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|Category||Bond||Main Menu Introduction
Main Menu Audio & Animation
Featurette - Inside Licence To Kill
Audio Commentary - John Glen (Director) et al
Audio Commentary - Michael G. Wilson (Producer) et al
Featurette - Production Featurette
Featurette - Kenworth Truck Stunt Featurette
Music Video - Gladys Knight: Licence To Kill
Music Video - Patti LaBelle: If You Asked Me To
|Running Time||127:24 Minutes|
Fox Home Entertainment
|Pan & Scan/Full Frame||None||English (Dolby Digital 5.1, 448Kb/s)
English Audio Commentary (Dolby Digital 2.0 , 224Kb/s)
English Audio Commentary (Dolby Digital 2.0 , 224Kb/s)
|Widescreen Aspect Ratio||2.35:1|
|Original Aspect Ratio||2.35:1||
|Macrovision||Yes||Smoking||Yes, and it's the last Bond film in which this occurs|
English for the Hearing Impaired
|Annoying Product Placement||Yes, the usual Bond product placements|
|Action In or After Credits||No|
The bad: Pam Bouvier, played by Carey Lowell, whose biggest claim to fame is literally slashing Law And Order's ratings in half after stepping into the spot vacated by Jill Hennesy. Thankfully, her successor, Angie Harmon, can act and doesn't look like she thinks she's doing the audience a favour by being there.
The ugly: this transfer, but more on that in a moment.
In any case, if I had been watching James Bond films at the time when Roger Moore announced that he was quitting the role to let another actor step into the shoes of the world's most famous secret agent, I would have cheered happily. I've actually met people who believe that secret agents behave the way that the James Bond played by Moore did during his frankly feeble tenure, and it never ceases to amaze me. Anyway, after stepping into the role and bringing the real James Bond back, Timothy Dalton was called upon to take a risk similar to that which George Lazenby took with On Her Majesty's Secret Service. Essentially, the writers wanted to use a plot other than the one that had been recycled for fourteen of the previous Bond films, and if you want to see a good reason why Bond simply hasn't survived the move into the twenty-first century, it is the collective intolerance to change exhibited by Bond fans.
Licence To Kill is widely regarded as being the second most underrated episode in the Bond franchise, with On Her Majesty's Secret Service being the first in line to that dubious honour. This is pretty ironic considering that so-called Bond fans denounce this episode when it is actually the closest in spirit to Ian Fleming's novels, even in comparison to the Sean Connery episodes. Like Pierce Brosnan, Timothy Dalton is more believable in the role of James Bond than any of his predecessors, simply because he behaves the way you'd expect from a professional in the situation depicted here. The Dalton version of Bond is prone to fits of rage and anger like a real human being, but above all else, he is prone to taking things personally. As the tagline states, his bad side is a dangerous place to be.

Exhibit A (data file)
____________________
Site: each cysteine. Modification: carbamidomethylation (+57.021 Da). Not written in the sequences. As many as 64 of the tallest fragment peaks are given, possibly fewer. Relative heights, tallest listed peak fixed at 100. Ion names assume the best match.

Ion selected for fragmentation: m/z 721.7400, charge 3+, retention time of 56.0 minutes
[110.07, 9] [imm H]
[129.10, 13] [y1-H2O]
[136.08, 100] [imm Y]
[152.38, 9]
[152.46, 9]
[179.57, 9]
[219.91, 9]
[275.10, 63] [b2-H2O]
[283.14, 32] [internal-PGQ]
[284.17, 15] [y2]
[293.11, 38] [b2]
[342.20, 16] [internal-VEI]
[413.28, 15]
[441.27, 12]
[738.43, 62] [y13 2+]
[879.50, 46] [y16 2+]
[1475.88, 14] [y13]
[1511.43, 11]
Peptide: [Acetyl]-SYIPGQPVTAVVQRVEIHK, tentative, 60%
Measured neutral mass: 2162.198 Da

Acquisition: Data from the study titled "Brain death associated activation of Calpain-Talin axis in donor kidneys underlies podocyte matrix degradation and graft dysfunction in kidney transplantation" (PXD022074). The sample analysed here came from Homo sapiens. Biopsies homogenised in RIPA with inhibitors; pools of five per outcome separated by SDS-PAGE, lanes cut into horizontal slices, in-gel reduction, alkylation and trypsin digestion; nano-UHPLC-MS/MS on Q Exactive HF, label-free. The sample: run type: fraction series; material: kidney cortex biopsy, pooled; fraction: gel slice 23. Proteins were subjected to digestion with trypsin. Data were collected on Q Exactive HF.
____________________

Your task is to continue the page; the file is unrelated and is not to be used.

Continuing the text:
The story of the film itself is extremely simple in nature, in spite of having far more layers than most other Bond films. James Bond (Timothy Dalton) attends the wedding of his best friend, CIA agent Felix Leiter (David Hedison) to Della Churchill (Priscilla Barnes). Unfortunately, just prior to this wedding, Felix had been engaged in arresting a rather nasty drug lord by the name of Franz Sanchez (Robert Davi), and Sanchez manages to escape just before the honeymoon. It all ends in tears as Felix is fed to the sharks, with James coming to Felix's home, finding Della dead and Felix with major injuries that preclude him from continuing service as a DEA agent. Naturally, Bond is very upset about this and requests that he be assigned to continue the investigation of Sanchez's activities.
After Bond's request is refused, he neglects his assignments and displays the sort of behaviour that you'd expect after some drug lord has your best friend fed to the sharks, which results in M (Robert Brown) deciding to strip Bond of his authority (hence the title) and place him under arrest. Bond, of course, has other ideas, and proceeds to carry out a personal vendetta against Sanchez with the help of Q (Desmond Llewelyn) and a rather poorly-cast Bond girl named Pam Bouvier (Carey Lowell). So, on the positive side, we have one of those instances where the real James Bond is committed to film, one of the better actors to play Bond, a more active Q than usual, and some of the best stunt sequences the series has ever seen. On the negative side, we have the second worst Bond girl the series has ever seen (numero uno being Teri Hatcher in Tomorrow Never Dies), some extremely dated music, and a generally dated look to the overall picture.
To cut a long story short, if you're after everything that has made the Bond franchise what it is today (same old recycled plot, extremely moronic villains, and a cardboard cut-out Bond), then I advise you to give Licence To Kill a miss. However, if you enjoy such episodes as On Her Majesty's Secret Service because of its actual character development, or episodes such as The World Is Not Enough and GoldenEye because they feature a Bond who acts like a real secret agent, then Licence To Kill will be one of the few Bond films you'll consider worthy of purchasing.